Posts Categorized: Saturday

Letterpress: Movable Type + Polymer Plates (January)

Letterpress printing has been making an impression since 1440 when Gutenberg invented movable type. Letterpress printing creates a tactile and inviting debossment in paper by using a mechanical press to prints from metal or wood type. This “punch” makes letterpress a popular choice for greeting cards, business cards, invitations, broadsides, and a wide range of printed ephemera. While it began as a commercial process, artists, designers, typographers and illustrators are continually finding new ways to approach the art form.

Letterpress: Movable Type + Polymer Plates introduces both traditional handset type AND polymer plates. Polymer plates allow artists to print from digital designs (illustrations, text, and even photographs) and can be made in house or ordered online.

Students will develop foundational skills by using a composing stick to hand set lines of types. From there, projects will introduce more technical considerations as well as creative approaches to printing. Students will learn to learn to lock-up type, prepare digital files for print, create polymer plates, set pressure, mix and modify ink and (maybe most importantly) safely operate our machines.

Throughout the class students will acquire the technical skills to be authorized to print independently at Spudnik Press and the creative skills to produce inventive and alluring prints for years to come.

Etching & Intaglio Printmaking (January)

Intaglio Printmaking is a family of printing techniques in which marks are incised into a metal plate. Using a fine point needle and various other tools, drawings and images are transferred through a thin protective ground to expose copper. With the help of a chemical bath, marks and images are etched into the metal with a remarkable amount of detail.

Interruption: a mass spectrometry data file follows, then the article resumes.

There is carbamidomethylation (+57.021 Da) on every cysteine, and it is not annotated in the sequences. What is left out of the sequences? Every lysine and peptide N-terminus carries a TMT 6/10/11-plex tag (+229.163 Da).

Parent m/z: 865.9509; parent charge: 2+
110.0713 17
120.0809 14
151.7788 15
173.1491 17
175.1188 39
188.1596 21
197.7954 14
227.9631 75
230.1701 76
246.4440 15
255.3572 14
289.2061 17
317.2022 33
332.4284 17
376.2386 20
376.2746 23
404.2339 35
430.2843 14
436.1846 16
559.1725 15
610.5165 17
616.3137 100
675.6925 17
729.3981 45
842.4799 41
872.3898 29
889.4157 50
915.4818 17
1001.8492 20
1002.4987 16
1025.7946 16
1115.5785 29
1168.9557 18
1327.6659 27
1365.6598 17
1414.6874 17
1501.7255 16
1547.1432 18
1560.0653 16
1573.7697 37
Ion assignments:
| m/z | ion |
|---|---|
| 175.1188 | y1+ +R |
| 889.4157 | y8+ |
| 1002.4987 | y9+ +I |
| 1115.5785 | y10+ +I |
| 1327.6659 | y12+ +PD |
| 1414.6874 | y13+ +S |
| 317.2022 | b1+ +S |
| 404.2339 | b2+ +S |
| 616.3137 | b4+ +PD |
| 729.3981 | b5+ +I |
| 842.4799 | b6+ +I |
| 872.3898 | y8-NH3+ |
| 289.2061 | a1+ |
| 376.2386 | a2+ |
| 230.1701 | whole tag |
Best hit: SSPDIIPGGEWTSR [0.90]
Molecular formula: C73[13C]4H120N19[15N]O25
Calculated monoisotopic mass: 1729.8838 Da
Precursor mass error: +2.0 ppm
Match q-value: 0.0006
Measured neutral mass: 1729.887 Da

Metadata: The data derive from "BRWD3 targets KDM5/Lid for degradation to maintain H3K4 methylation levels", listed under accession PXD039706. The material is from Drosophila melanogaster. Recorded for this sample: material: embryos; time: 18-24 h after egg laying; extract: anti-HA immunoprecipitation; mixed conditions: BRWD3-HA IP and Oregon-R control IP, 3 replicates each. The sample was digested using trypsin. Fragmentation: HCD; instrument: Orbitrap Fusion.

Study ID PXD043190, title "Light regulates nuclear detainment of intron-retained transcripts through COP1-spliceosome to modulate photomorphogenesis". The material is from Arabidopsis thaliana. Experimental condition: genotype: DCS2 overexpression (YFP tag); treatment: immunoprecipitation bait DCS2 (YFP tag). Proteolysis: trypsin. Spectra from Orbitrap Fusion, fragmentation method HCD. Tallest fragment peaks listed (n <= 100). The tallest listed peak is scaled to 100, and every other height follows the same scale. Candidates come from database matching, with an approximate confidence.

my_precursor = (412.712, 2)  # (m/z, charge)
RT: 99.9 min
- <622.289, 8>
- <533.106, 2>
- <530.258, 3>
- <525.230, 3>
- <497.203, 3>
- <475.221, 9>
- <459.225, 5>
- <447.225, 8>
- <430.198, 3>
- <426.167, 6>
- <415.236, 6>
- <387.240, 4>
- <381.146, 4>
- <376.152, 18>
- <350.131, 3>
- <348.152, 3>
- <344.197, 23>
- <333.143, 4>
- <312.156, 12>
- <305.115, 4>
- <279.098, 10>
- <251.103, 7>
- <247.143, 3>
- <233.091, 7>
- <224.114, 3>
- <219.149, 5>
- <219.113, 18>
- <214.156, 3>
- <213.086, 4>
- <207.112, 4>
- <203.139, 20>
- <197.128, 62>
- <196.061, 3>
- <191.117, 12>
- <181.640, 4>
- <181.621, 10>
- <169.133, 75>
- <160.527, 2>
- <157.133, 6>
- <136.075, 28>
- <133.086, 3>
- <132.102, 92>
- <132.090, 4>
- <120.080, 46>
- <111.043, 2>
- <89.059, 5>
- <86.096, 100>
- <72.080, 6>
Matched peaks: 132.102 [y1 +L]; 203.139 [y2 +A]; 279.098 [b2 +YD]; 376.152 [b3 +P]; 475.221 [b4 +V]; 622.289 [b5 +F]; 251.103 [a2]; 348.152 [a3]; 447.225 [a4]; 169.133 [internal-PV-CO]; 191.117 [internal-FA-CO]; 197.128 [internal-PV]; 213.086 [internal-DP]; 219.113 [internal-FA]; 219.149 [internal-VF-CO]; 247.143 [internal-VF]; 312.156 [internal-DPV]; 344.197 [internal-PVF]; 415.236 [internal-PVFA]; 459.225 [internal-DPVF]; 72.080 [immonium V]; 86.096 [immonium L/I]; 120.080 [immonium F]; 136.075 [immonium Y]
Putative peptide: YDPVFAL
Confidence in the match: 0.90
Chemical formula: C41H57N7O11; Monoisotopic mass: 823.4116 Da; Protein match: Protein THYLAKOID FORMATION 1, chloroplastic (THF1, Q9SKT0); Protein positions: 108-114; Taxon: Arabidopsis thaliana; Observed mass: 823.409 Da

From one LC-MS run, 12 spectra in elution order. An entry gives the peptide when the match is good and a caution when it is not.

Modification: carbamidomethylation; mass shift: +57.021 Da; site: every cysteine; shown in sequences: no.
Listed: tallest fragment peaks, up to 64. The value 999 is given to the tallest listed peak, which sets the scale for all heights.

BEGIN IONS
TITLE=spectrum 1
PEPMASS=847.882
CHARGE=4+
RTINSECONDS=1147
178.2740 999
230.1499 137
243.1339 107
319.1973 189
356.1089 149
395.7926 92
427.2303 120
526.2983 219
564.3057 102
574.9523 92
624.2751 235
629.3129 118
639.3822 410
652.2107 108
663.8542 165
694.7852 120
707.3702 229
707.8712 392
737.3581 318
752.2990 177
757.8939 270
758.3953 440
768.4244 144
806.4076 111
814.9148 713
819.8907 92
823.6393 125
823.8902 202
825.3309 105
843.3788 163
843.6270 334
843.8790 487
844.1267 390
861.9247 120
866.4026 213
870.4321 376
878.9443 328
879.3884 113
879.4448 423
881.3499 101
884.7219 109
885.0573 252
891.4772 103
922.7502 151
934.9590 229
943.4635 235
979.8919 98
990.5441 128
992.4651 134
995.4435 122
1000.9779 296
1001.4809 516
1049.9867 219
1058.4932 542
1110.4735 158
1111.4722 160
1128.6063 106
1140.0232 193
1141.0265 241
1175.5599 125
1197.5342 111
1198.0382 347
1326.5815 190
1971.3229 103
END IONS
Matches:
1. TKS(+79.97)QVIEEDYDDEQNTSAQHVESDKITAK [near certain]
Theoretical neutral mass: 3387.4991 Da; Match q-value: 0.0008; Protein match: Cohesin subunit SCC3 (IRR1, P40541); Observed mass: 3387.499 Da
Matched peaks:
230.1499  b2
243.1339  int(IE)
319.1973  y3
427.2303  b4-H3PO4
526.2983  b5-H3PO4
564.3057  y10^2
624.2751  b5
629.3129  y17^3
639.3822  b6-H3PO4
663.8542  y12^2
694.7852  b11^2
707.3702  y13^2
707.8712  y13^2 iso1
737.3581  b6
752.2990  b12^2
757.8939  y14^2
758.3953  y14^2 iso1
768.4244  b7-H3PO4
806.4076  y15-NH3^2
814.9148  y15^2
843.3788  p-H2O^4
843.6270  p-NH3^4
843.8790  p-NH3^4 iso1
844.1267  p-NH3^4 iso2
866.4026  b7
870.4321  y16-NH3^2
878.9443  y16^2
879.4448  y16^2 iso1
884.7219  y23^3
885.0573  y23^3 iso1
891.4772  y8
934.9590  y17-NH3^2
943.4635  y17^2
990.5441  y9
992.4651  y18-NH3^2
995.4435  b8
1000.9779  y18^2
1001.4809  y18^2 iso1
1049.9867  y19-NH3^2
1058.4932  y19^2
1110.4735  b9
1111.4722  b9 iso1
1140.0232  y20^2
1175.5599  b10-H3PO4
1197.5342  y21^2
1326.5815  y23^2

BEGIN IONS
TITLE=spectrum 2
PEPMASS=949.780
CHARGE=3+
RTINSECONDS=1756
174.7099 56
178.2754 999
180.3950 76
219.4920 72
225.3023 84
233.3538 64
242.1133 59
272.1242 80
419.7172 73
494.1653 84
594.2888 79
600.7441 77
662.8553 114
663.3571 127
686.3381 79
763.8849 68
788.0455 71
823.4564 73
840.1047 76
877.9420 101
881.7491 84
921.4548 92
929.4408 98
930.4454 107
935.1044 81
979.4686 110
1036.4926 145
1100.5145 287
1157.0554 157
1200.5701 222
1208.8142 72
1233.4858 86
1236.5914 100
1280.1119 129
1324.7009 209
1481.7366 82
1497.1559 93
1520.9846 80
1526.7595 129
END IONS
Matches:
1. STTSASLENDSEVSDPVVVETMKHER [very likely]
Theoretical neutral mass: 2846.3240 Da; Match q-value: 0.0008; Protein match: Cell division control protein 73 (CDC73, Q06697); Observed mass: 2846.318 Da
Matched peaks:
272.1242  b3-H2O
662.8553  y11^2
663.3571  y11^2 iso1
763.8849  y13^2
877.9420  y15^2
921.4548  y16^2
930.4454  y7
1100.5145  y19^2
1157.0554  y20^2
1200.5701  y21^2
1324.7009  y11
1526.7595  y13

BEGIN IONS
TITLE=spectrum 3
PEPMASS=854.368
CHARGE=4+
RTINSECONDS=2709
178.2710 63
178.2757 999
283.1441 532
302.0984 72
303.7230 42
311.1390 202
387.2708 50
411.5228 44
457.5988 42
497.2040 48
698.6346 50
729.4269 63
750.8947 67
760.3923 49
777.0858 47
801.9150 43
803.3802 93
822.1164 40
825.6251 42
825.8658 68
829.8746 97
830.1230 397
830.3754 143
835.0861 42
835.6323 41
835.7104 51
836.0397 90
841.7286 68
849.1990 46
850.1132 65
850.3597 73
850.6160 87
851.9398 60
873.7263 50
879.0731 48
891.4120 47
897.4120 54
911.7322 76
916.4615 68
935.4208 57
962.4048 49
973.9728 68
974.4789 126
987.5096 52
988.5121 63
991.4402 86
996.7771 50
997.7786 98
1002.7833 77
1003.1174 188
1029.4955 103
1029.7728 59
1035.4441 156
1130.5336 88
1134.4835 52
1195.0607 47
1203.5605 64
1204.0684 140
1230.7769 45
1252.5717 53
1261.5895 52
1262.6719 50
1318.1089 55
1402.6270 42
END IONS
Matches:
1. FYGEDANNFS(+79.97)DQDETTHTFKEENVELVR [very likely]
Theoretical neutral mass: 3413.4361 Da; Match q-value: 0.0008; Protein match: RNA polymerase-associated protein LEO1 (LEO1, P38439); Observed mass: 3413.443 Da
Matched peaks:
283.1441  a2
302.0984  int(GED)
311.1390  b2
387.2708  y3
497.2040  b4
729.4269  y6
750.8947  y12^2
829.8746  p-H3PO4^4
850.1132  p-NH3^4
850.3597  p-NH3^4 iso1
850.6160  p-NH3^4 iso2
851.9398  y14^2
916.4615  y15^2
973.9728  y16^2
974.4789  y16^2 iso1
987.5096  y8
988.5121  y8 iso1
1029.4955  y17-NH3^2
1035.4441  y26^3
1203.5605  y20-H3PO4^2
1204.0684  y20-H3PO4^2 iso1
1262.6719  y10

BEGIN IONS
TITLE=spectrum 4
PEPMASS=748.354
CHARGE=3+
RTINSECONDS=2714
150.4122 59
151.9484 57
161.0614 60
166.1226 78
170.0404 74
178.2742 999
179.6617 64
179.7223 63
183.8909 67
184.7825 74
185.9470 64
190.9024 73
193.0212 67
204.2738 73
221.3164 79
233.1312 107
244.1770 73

Artists can also work more spontaneously by scratching gestures and images directly onto plates, transferring textures, or painting directly onto plates with resists and mordents.

Beginning with basic line etching, students will learn and practice traditional plate making and printing processes. Through chine collé, aquatint, dry point, soft ground, and experimentation, student will add tonality, color, and varied marks to their images. No prior printing experience is needed, and students who do have intaglio experience can revisit the foundational skills with a more nuanced understanding of the process, and move on to independent projects.

The basic tools (etching needle, scraper and burnisher) are available to use during class, but students may wish to acquire their own so that they can work outside of class. Three copper plates ($26 value) are included in tuition.

Screenprinting Explorations (March)

Most people are fans of screenprinting whether they know it or not. Screenprinting is an art form known for its bold graphics and versatility. A close cousin of stenciling, screenprinting is relatively easy to learn, yet has many facets to explore and master. Our eight-week class provides adequate time for new printers to complete a range of projects on paper and fabric, gradually increasing in complexity and nuance. With the ongoing support of a pro to help trouble-shoot along the way, students will be familiar with dark room exposure, mesh count, screen tension, ink consistency, and registration.